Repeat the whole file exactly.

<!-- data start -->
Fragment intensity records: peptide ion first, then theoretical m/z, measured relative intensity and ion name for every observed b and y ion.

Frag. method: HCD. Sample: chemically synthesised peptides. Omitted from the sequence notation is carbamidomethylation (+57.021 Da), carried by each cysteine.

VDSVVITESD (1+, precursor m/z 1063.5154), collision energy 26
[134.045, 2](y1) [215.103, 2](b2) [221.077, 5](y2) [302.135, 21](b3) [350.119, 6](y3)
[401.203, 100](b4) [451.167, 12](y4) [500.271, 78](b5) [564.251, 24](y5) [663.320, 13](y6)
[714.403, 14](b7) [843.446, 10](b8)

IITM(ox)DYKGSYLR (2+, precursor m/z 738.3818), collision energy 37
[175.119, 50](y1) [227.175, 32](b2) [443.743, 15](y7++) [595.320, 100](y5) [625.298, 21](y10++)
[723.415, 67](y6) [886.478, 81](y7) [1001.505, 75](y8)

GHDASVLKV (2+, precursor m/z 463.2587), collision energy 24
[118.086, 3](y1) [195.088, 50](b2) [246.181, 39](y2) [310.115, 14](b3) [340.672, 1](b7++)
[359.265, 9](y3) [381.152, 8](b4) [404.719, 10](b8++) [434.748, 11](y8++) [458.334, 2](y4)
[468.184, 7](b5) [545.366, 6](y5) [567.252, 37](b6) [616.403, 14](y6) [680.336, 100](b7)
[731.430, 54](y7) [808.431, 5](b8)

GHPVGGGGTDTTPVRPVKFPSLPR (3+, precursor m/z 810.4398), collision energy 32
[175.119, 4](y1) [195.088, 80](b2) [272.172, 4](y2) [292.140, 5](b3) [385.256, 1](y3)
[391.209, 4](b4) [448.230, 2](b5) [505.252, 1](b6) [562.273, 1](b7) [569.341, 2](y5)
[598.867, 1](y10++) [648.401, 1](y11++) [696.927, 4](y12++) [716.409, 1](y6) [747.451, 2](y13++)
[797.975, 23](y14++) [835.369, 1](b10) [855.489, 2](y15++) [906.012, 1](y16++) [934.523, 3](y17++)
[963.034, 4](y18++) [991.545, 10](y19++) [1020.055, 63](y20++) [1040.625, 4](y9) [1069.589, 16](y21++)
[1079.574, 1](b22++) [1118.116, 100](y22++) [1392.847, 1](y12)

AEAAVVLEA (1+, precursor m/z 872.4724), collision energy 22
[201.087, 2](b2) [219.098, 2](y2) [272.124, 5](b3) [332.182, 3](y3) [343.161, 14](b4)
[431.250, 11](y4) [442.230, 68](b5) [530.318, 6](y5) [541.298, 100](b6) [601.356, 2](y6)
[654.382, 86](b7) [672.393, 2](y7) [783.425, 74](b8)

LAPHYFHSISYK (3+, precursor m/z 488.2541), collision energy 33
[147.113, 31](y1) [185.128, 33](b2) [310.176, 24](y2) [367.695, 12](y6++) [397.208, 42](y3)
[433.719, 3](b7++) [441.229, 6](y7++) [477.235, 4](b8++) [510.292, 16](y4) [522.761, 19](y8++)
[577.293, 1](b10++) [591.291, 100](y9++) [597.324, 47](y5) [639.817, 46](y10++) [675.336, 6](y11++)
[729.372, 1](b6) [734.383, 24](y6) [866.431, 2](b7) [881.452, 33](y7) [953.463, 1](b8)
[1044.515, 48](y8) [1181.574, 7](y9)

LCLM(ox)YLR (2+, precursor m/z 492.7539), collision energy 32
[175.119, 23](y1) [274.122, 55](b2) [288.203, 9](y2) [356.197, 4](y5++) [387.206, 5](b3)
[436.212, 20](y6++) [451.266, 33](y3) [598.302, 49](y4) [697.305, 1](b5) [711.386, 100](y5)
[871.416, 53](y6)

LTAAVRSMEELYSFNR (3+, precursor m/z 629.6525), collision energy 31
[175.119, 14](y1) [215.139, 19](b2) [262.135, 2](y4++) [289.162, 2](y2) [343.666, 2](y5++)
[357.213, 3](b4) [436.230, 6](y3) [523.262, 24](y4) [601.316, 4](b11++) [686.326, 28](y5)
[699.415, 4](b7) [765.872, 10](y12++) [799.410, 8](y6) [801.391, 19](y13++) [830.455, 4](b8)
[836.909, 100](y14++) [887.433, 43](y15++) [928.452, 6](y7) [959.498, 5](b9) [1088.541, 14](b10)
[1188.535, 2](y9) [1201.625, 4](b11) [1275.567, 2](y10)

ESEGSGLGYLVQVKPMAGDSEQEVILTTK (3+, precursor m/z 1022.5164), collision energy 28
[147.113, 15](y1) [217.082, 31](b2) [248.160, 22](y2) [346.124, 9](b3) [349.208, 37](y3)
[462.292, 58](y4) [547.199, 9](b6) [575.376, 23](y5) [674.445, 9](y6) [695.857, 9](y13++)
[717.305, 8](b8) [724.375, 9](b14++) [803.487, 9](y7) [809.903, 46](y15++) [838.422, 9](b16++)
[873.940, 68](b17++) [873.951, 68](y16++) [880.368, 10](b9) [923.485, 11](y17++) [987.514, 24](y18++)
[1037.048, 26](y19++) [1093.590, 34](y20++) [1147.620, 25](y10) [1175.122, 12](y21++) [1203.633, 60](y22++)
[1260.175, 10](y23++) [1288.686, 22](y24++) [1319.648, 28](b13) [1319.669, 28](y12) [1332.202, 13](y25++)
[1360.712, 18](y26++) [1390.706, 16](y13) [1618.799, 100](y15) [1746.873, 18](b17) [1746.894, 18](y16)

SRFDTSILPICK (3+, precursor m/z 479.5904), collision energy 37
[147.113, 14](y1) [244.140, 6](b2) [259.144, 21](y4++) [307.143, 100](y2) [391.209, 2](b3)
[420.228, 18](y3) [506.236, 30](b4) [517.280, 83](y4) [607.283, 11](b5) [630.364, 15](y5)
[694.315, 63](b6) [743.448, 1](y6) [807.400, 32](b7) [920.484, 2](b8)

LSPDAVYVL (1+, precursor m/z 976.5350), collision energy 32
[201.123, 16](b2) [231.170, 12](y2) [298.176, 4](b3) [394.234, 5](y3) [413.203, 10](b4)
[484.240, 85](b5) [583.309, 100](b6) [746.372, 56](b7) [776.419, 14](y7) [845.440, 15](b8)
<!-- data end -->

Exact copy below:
Fragment intensity records: peptide ion first, then theoretical m/z, measured relative intensity and ion name for every observed b and y ion.

Frag. method: HCD. Sample: chemically synthesised peptides. Omitted from the sequence notation is carbamidomethylation (+57.021 Da), carried by each cysteine.

VDSVVITESD (1+, precursor m/z 1063.5154), collision energy 26
[134.045, 2](y1) [215.103, 2](b2) [221.077, 5](y2) [302.135, 21](b3) [350.119, 6](y3)
[401.203, 100](b4) [451.167, 12](y4) [500.271, 78](b5) [564.251, 24](y5) [663.320, 13](y6)
[714.403, 14](b7) [843.446, 10](b8)

IITM(ox)DYKGSYLR (2+, precursor m/z 738.3818), collision energy 37
[175.119, 50](y1) [227.175, 32](b2) [443.743, 15](y7++) [595.320, 100](y5) [625.298, 21](y10++)
[723.415, 67](y6) [886.478, 81](y7) [1001.505, 75](y8)

GHDASVLKV (2+, precursor m/z 463.2587), collision energy 24
[118.086, 3](y1) [195.088, 50](b2) [246.181, 39](y2) [310.115, 14](b3) [340.672, 1](b7++)
[359.265, 9](y3) [381.152, 8](b4) [404.719, 10](b8++) [434.748, 11](y8++) [458.334, 2](y4)
[468.184, 7](b5) [545.366, 6](y5) [567.252, 37](b6) [616.403, 14](y6) [680.336, 100](b7)
[731.430, 54](y7) [808.431, 5](b8)

GHPVGGGGTDTTPVRPVKFPSLPR (3+, precursor m/z 810.4398), collision energy 32
[175.119, 4](y1) [195.088, 80](b2) [272.172, 4](y2) [292.140, 5](b3) [385.256, 1](y3)
[391.209, 4](b4) [448.230, 2](b5) [505.252, 1](b6) [562.273, 1](b7) [569.341, 2](y5)
[598.867, 1](y10++) [648.401, 1](y11++) [696.927, 4](y12++) [716.409, 1](y6) [747.451, 2](y13++)
[797.975, 23](y14++) [835.369, 1](b10) [855.489, 2](y15++) [906.012, 1](y16++) [934.523, 3](y17++)
[963.034, 4](y18++) [991.545, 10](y19++) [1020.055, 63](y20++) [1040.625, 4](y9) [1069.589, 16](y21++)
[1079.574, 1](b22++) [1118.116, 100](y22++) [1392.847, 1](y12)

AEAAVVLEA (1+, precursor m/z 872.4724), collision energy 22
[201.087, 2](b2) [219.098, 2](y2) [272.124, 5](b3) [332.182, 3](y3) [343.161, 14](b4)
[431.250, 11](y4) [442.230, 68](b5) [530.318, 6](y5) [541.298, 100](b6) [601.356, 2](y6)
[654.382, 86](b7) [672.393, 2](y7) [783.425, 74](b8)

LAPHYFHSISYK (3+, precursor m/z 488.2541), collision energy 33
[147.113, 31](y1) [185.128, 33](b2) [310.176, 24](y2) [367.695, 12](y6++) [397.208, 42](y3)
[433.719, 3](b7++) [441.229, 6](y7++) [477.235, 4](b8++) [510.292, 16](y4) [522.761, 19](y8++)
[577.293, 1](b10++) [591.291, 100](y9++) [597.324, 47](y5) [639.817, 46](y10++) [675.336, 6](y11++)
[729.372, 1](b6) [734.383, 24](y6) [866.431, 2](b7) [881.452, 33](y7) [953.463, 1](b8)
[1044.515, 48](y8) [1181.574, 7](y9)

LCLM(ox)YLR (2+, precursor m/z 492.7539), collision energy 32
[175.119, 23](y1) [274.122, 55](b2) [288.203, 9](y2) [356.197, 4](y5++) [387.206, 5](b3)
[436.212, 20](y6++) [451.266, 33](y3) [598.302, 49](y4) [697.305, 1](b5) [711.386, 100](y5)
[871.416, 53](y6)

LTAAVRSMEELYSFNR (3+, precursor m/z 629.6525), collision energy 31
[175.119, 14](y1) [215.139, 19](b2) [262.135, 2](y4++) [289.162, 2](y2) [343.666, 2](y5++)
[357.213, 3](b4) [436.230, 6](y3) [523.262, 24](y4) [601.316, 4](b11++) [686.326, 28](y5)
[699.415, 4](b7) [765.872, 10](y12++) [799.410, 8](y6) [801.391, 19](y13++) [830.455, 4](b8)
[836.909, 100](y14++) [887.433, 43](y15++) [928.452, 6](y7) [959.498, 5](b9) [1088.541, 14](b10)
[1188.535, 2](y9) [1201.625, 4](b11) [1275.567, 2](y10)

ESEGSGLGYLVQVKPMAGDSEQEVILTTK (3+, precursor m/z 1022.5164), collision energy 28
[147.113, 15](y1) [217.082, 31](b2) [248.160, 22](y2) [346.124, 9](b3) [349.208, 37](y3)
[462.292, 58](y4) [547.199, 9](b6) [575.376, 23](y5) [674.445, 9](y6) [695.857, 9](y13++)
[717.305, 8](b8) [724.375, 9](b14++) [803.487, 9](y7) [809.903, 46](y15++) [838.422, 9](b16++)
[873.940, 68](b17++) [873.951, 68](y16++) [880.368, 10](b9) [923.485, 11](y17++) [987.514, 24](y18++)
[1037.048, 26](y19++) [1093.590, 34](y20++) [1147.620, 25](y10) [1175.122, 12](y21++) [1203.633, 60](y22++)
[1260.175, 10](y23++) [1288.686, 22](y24++) [1319.648, 28](b13) [1319.669, 28](y12) [1332.202, 13](y25++)
[1360.712, 18](y26++) [1390.706, 16](y13) [1618.799, 100](y15) [1746.873, 18](b17) [1746.894, 18](y16)

SRFDTSILPICK (3+, precursor m/z 479.5904), collision energy 37
[147.113, 14](y1) [244.140, 6](b2) [259.144, 21](y4++) [307.143, 100](y2) [391.209, 2](b3)
[420.228, 18](y3) [506.236, 30](b4) [517.280, 83](y4) [607.283, 11](b5) [630.364, 15](y5)
[694.315, 63](b6) [743.448, 1](y6) [807.400, 32](b7) [920.484, 2](b8)

LSPDAVYVL (1+, precursor m/z 976.5350), collision energy 32
[201.123, 16](b2) [231.170, 12](y2) [298.176, 4](b3) [394.234, 5](y3) [413.203, 10](b4)
[484.240, 85](b5) [583.309, 100](b6) [746.372, 56](b7) [776.419, 14](y7) [845.440, 15](b8)